Archive for M
Micromosaic jewellery ( or is it Micro Mosaic ?) is set with tiny coloured glass pieces to make up pictures and patterns. These tiny glass pieces are known as Tessarae.
Micromosaics have been a popular decorative art in Italy at least since the Roman era and have also been made in other countries. Micromosaics were popular souveniers brought back from the grand tour of Europe undertaken in the 17th and 18th centuries.
Micromosaic Jewellery often depicts classical places and scenes including Roman myths. Micoromosaic work from the Victorian era is likely to have smaller and more detailed pieces than that in the 20th century.
The value of Micromosaic jewellery is determined by the size, subject, delicacy of work and condition of the piece. Items with animals and people in are more in demand than floral subjects.
Cleaning micromosaic jewellery: You need to take great care when cleaning your micromosaic jewellery as any damp may well weaken the glue that holds the glass pieces in place. A soft dry toothbrush will remove dust. I would then put a light spray of glass cleaner onto a lint free cloth and with care remove any remaining dirt. After all the pieces are glass so this should work for your jewellery too.
AntiquesAvenue now has a section devoted to Micromosaics with more pieces to be added over the next week or two.
Monet jewellery has been made since the 1930s and it is still being made today. It is a high quality costume jewellery most normally it is gold or silver toned metal in bold shaped or with lots of chains. The aim of the Monet company was to produce pieces with a high quality fine jewellery finish and design at an affordable price The Monet jewellery company was originally American and the production of their jewellery was all in the USA until about 2000.
Whilst Monet jewellery is normally gold or silver tone metal in bold shapes occasionally you can find pieces with coloured enamel, pearls or glass stones set into it. Vintage Monet jewellery is still quite affordable compared with some other vintage designer jewellery
All Monet jewellery made ofter 1955 is stamped with the Monet trade mark.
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Marcasite Jewellery has been popular since the ancient Greeks who used Iron Sulphide crystal in its white form to add sparkle and shine. The Georgians set the black form of Marcasite into silver jewels. More recently, from the Victorian era onwards, Pyrite or Fools Gold is used as this mineral is hardier than true marcasites. The marcasites normally have a rose cut shape. Marcasites are highly polished and sparkle like diamonds under artificial light.
Very popular in Art Deco silver jewellery and during the 1950s marcasite set jewels can be found in a whole range of antique jewellery and vintage jewellery including buckles, bracelets, earrings, necklaces and charms.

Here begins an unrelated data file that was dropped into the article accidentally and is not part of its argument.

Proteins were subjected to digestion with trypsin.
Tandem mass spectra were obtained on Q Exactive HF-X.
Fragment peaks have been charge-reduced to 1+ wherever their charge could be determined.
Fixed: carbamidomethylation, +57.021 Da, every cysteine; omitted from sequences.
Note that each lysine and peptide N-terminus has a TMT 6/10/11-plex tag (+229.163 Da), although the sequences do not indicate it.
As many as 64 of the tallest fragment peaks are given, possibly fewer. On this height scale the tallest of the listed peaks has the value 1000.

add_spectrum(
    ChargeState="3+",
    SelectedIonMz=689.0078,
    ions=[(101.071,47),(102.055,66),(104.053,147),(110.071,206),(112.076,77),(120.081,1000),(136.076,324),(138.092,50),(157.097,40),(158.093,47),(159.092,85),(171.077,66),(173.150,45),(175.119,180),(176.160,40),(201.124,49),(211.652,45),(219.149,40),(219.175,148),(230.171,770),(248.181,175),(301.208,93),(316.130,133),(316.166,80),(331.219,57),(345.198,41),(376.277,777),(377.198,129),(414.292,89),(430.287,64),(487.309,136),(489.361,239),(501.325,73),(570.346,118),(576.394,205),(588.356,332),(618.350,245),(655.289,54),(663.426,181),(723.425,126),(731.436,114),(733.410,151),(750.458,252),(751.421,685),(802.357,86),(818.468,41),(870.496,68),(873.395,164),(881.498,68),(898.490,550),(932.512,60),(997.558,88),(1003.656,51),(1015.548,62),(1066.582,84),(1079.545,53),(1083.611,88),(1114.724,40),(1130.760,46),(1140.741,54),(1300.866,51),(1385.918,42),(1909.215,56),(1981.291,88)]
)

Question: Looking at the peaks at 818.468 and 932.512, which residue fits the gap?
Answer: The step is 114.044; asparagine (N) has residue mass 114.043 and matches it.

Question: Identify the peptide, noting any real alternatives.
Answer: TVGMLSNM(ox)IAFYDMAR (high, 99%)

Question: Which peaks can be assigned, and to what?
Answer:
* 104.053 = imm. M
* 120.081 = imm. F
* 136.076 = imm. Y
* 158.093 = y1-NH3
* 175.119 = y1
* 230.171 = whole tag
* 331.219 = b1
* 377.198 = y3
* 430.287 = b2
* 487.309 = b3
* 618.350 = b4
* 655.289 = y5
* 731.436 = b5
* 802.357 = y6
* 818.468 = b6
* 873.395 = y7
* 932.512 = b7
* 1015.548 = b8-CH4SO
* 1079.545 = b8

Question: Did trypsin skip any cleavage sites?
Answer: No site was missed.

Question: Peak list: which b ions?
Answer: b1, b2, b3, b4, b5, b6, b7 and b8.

Better quality marcasite jewellery has the stones held in with prongs and on cheaper jewellery they are glued in. Sometimes on the cheapest costume jewellery the marcasites are not real but imitated by stainless steel.
Marcasite jewellery varies in colour from bronze to the gun metal we normally see. Normally the jewellery is silver although other metals can also be found. The most common and beautiful form of marcasite jewellery is where the stones are set into silver. The silver is deliberately kept dull rather than shined up bright as this allows the sparkle of the marcasites to show off to its best advantage.
Care of Marcasite Jewellery
Marcasite jewellery can last a long time if handled with care and cleaned correctly. The stones can be fragile so never put them into an ultrasonic machine or treat them with harsh chemicals. Silver dip is definitely not recommended as the silver is meant to be dull and not bright, the dip is also too harsh for the marcasites.
Your marcasite jewellery is best cleaned with a dry jewellery polishing cloth and then stored separately from other pieces possibly wrapped in a little acid free tissue paper.
I’ve been finding out about Majorica pearls today as I came across this most beautiful faux pearl necklace and I thought they were worth researching.
Majorica pearls are made in Majorca, in fact I remember visiting the workshop where they are made about 30 years ago. At that time I thought they were truly wonderful but simply couldn’t afford the price tag. So how come man made or faux pearls are so expensive?
Apparently, according to the accompanying leaflet, each Majorica pearl is made to the same weight as real pearls and is indistinguishable from the real thing except by experts ( more on this later). These majorica pearls have a glass center and apparently are coated on the outside with real mother of pearl and other substances to give a natural pearl appearance. They certainly do have a much better lustre than most faux pearls. There is almost a rainbow effect to them.
Majorica pearls should be cared for in the same way as natural pearls that is wash them gently in lukewarm water with a little mild soap. rinse, pat dry and leave in the open for 48 hours to ensure all moisture has gone. They should be kept in their original case if possible and certainly separate from other jewellery so that the surface do not wear.
Majorica pearls claim to be indistinguishable from real pearls except by experts but I used the same test on them as for any other pearl. They may look and weigh the same as real pearls but are like other glass pearls in that the surface is completely smooth rather than having a slightly rough surface as in sea pearls and cultured pearls.
Majorica is not the only faux pearl company in Majorica but I think their products are the best quality. You can find necklaces, bracelets and earrings. Look out for vintage pearls made by Majorica as these do tend to have a special style of their own.